An, as similar as possible, "real" instance is determined from the database for the computed parameter values. For each parameter value, one must specify what is to happen when the specific value (which possibly is also adulterated a little by rounding errors) is not present in the database: should the next, the next largest or the next smallest value be taken, or should there be an error note? This is in the rounding rules. In FIG. 6, rounding rules are listed in the region 53.
 Examples of the component instantiation: feature "bumper connecting flange" at the wing:  feature type: flange  assumptions  selected method standard is the default "folding"  length of the flange: 430 mm  selected standard length for the jaw: 350 mm (the user may fix this via a menu in GUI).  required module components: active jaw, passive jaw  active- and passive jaw in each case have the parameters length, width, height material and hardening method  since the flange length is larger than a predefined standard length, two passive and two active jaws are produced in each case one of the length of 350 mm and one of the length of 80 mm  width and height of the jaw are computed from their length, material and hardening method are set by default values which the user may change when desired in the GUI (graphical user interface).
 For each component occurring in the calculation scheme, there are one or more entries for the different real variants of the components, in the component database.
 One entry consists of  names of the component variants  specific values (or value regions) for the individual component parameters  possible further information (standard, . . . )  consumption functions for the cutting steps or materials, which are dependent on the parameter values.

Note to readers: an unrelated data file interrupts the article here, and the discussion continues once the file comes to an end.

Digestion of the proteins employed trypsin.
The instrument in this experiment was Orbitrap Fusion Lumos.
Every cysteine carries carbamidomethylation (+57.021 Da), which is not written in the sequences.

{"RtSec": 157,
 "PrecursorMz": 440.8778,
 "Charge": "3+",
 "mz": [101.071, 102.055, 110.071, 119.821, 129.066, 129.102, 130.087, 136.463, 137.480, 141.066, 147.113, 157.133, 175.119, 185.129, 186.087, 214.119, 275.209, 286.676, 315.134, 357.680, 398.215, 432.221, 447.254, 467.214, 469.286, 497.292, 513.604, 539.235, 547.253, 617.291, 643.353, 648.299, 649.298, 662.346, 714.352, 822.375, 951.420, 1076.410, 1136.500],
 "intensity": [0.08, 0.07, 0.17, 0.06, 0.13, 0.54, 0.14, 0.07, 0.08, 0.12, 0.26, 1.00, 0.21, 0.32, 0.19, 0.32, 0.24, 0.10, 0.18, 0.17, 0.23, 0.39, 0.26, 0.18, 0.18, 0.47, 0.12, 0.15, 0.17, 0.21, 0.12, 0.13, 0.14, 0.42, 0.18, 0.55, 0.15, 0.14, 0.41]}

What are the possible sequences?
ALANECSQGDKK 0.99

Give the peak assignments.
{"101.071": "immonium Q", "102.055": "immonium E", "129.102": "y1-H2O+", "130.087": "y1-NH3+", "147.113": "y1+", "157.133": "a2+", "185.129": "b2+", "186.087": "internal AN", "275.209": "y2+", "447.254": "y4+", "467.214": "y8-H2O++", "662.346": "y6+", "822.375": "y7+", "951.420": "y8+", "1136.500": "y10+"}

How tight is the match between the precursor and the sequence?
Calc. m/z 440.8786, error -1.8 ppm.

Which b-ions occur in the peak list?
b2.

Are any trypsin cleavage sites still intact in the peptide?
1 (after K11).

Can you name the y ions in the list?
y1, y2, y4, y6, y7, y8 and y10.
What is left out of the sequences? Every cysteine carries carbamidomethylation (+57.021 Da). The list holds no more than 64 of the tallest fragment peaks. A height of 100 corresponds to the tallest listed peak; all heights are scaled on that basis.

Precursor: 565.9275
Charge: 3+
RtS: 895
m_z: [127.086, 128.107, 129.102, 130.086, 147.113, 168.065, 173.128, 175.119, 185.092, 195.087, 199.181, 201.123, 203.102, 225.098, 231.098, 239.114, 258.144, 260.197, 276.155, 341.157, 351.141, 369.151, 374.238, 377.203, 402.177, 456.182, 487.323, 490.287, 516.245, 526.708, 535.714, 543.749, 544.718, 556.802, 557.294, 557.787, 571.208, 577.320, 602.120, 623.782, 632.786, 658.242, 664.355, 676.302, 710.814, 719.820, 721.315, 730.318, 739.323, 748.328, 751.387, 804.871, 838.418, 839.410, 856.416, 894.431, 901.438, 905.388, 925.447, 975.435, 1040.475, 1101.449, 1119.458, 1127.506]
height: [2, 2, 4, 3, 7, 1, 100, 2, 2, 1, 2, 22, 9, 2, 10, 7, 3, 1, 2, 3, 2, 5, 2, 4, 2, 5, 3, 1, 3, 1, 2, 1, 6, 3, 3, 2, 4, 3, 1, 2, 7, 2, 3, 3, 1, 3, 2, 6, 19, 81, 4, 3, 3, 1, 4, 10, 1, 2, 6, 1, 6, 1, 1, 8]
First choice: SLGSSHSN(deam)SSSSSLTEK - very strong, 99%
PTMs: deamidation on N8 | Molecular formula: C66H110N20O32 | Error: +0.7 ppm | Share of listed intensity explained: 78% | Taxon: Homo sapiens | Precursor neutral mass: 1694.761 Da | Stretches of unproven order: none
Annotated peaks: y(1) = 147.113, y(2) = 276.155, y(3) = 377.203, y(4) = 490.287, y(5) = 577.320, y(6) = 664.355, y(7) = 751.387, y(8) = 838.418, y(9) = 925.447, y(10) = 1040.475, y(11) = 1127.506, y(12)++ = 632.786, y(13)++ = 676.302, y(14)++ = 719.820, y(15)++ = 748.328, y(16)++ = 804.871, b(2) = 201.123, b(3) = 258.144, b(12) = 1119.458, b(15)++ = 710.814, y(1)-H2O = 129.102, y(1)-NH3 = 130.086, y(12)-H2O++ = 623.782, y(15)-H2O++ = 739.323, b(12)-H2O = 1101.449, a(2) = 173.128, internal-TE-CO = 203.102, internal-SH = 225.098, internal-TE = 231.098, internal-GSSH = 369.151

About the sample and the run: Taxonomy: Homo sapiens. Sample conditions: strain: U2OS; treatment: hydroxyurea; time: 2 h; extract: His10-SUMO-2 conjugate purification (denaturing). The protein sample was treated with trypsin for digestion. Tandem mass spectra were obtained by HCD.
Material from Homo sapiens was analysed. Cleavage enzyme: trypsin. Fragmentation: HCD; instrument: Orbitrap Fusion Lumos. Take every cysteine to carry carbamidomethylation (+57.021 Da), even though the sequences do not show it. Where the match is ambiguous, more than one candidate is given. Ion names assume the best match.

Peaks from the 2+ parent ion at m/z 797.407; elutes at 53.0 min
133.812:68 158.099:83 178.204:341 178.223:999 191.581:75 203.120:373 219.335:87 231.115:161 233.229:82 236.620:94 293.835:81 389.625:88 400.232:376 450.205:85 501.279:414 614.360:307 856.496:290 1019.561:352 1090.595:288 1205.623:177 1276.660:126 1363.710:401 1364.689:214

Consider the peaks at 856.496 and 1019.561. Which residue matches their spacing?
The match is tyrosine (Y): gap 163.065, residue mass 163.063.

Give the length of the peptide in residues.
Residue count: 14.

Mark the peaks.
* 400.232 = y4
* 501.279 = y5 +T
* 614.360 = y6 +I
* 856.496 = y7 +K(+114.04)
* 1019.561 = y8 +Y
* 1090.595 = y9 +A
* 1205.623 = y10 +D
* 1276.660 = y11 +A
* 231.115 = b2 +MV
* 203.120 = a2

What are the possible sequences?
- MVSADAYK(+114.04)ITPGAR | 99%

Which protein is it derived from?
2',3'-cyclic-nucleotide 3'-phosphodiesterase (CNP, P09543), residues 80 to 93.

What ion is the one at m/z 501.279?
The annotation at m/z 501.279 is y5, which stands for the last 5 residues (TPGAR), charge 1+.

FIG. 7 shows a list of components with associated selection variables. For example, there is a hole punch with the radius 1, 1.1, 1.2, . . . up to 8.3, 8.4 mm, in each case with a total length of 71 and 80 mm from the material HWS (chrome-alloyed special steel according to DIN 9861). The selection variables of radius, length, material correspond to the component parameters in the calculation scheme. Thus by way of the specific component parameter, a closest-lying real tool component is found by way of systematic search of the table.
 Sixth and Seventh Association Level
 FIG. 8 shows part of a list of tool components with associated cost functions or consumption functions, thus functions which compute the source consumption in dependence on the selection variables and possible other values such as tool size etc. ("machining cost" in the columns). Since the parts shown are bought, there are no entries in the "semifinished" and "hardening" columns. For parts manufactured in-house, these columns comprise formulas of a similar structure. The list shown in FIG. 7 is combined with the list of FIG. 6, it is only shown separately for reasons of space. Thus for each component, the resource consumption caused by it may be determined with the help of the component database. Thereby, possible small purchase parts are grouped into a "standard part package"
 In order to obtain the costs for a tool, one then further  sums the costs for the individual components for each process step or for each material,  multiplies the sum per process step by the respective hourly rate  multiplies the sum per material by the respective material cost rate, and  sums the costs resulting therefrom.